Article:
Living Color: Angie Rubio Stories

  • By Donna Miscolta
  • Jaded Ibis Press
  • 296 pp.

A Mexican American girl grows up brown and nerdy in 1960s and 70s California.

Though each chapter of Donna Miscolta’s tender, bittersweet book is a standalone story, Living Color: Angie Rubio Stories reads more like a novel than linked short stories. Following Mexican American protagonist Angie Rubio from kindergarten to 12th grade, the book features recurring characters who grow and change during the turbulent years of an America that is also rapidly transforming.

We first meet Angie, with skin like “toast, well-done,” as she enters a kindergarten class of “pink, pale, or freckled” classmates in Hawaii, near the naval base where her father is stationed. She scours the school and her neighborhood for Hawaiians, but all she sees are white people.

The closest thing to a Hawaiian is her teacher, Mrs. Pai, a Chinese American “the beige of cake batter,” with whom she has a contentious relationship, a pattern that is repeated throughout her school years as Angie’s precociousness and eccentricities frequently put her at odds with authority figures.

By second grade, Angie and the Rubio family are back in California, where she initially attends a Catholic school. Her need to please collides with the Church’s preoccupation with sin, the classroom fraught with guilt that spills into her home as she fibs about dropping her baby brother, and then about the severity of a car accident.

Finally, in a desperate bid to reconcile the contradictory messages of pleasing God and being human, she confesses a painful truth to her teacher, Sister Patrick Marie, learning a different lesson than that which Catholic education sought to instill in her.

The following year, Angie enters public school and gets her first glimpse of America’s poisonous racial divide, coming in the form of a question that many non-white Americans know all too well, “Where are you from?”

In a bid to fit in, she joins a Brownie troop. Because her parents can’t afford a new uniform, she has to make do with a secondhand one, which doesn’t escape the attention of her more affluent troop mates:

“‘Your uniform is kind of loose,’ [a] girl observed.

“‘And there’s no belt,’ said another.

“‘Well one thing’s for sure,’ Carol Elizabeth said. ‘You sure are a Brownie.

“There was laughter and Angie, her scalp tightening, her skin prickling inside the musty uniform, laughed, too, at this joke.”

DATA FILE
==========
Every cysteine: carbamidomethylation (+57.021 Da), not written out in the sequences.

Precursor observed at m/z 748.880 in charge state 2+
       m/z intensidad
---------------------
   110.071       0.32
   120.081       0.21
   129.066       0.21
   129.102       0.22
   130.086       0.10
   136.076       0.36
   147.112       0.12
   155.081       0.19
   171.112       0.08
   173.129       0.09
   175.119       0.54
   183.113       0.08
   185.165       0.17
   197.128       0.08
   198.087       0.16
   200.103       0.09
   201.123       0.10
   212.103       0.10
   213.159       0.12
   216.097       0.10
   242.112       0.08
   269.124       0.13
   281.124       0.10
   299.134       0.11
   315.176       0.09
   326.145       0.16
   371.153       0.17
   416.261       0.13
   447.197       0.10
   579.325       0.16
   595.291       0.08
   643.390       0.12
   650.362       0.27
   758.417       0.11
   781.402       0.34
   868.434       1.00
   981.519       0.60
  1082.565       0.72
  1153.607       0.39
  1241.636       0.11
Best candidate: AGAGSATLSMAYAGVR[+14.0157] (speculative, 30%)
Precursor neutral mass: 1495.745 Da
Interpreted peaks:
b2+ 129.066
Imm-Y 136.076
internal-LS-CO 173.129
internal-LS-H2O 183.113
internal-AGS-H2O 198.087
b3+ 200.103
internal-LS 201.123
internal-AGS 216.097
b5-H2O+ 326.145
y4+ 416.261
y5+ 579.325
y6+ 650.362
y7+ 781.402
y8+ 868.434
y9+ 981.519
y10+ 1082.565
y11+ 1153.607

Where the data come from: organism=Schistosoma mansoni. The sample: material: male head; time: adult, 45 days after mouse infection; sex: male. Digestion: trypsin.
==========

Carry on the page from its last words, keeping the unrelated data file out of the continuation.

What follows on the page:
As Angie makes her way through elementary school, her need be accepted is constantly thwarted by similar microaggressions. Unlike her bookworm older sister, Eva, who turns into a sullen teenager and stops trying to do well at school, Angie studies hard and is finally placed in the “smart classes.” She starts a rivalry with Judy Wiekamp, whose mother is the permanent president of PTA, and who steals her best friend, Sylvia Rico, also Mexican American but blessed with pale skin and conventional good looks.

Bespectacled, braces-wearing, and bony, Angie enters middle school against the backdrop of the aftermath of the Watts riots and the roiling civil rights movement:

“The brown kids outnumbered the white kids, and though the white kids ruled, both groups were more or less at ease with one another…No one knew exactly how to talk or shoot the breeze or dish with the black kids, so they smiled without making eye contact, talked in all-purpose, inclusive terms when in their vicinity, and openly grooved on Motown.”

Unable to penetrate the inner sanctum of the popular kids, Angie falls in with a group of rowdy Latinas, the leader of whom makes the cheerleading squad but only as an alternate, despite outshining all the white girls at tryouts.

Entering the “unfun funhouse that was high school” in 1968, Angie gives up on fitting in and embraces her nerdiness and her ethnicity, speaking up about social injustice, writing an unconventional autobiography for her advanced English class, and taking her cousin, Little Eddie, to the prom.

Each story in Living Color is as multilayered as a mille feuille pastry, the sweetness of Angie’s intellectual quest to find her place crackling against the many slights and insults in an environment hostile to a brainy, curious, freethinking outsider.

Walking a fine line between sentimentality and disillusionment, Donna Miscolta presents a heartfelt portrait of that often-overlooked heroine, the smart girl from a disadvantaged background who isn’t a beauty and may not rise to worldly success, but who works hard to make her world a more beautiful and just place.

Alice Stephens is the author of the novel, Famous Adopted People, a book reviewer, and a columnist for the Independent.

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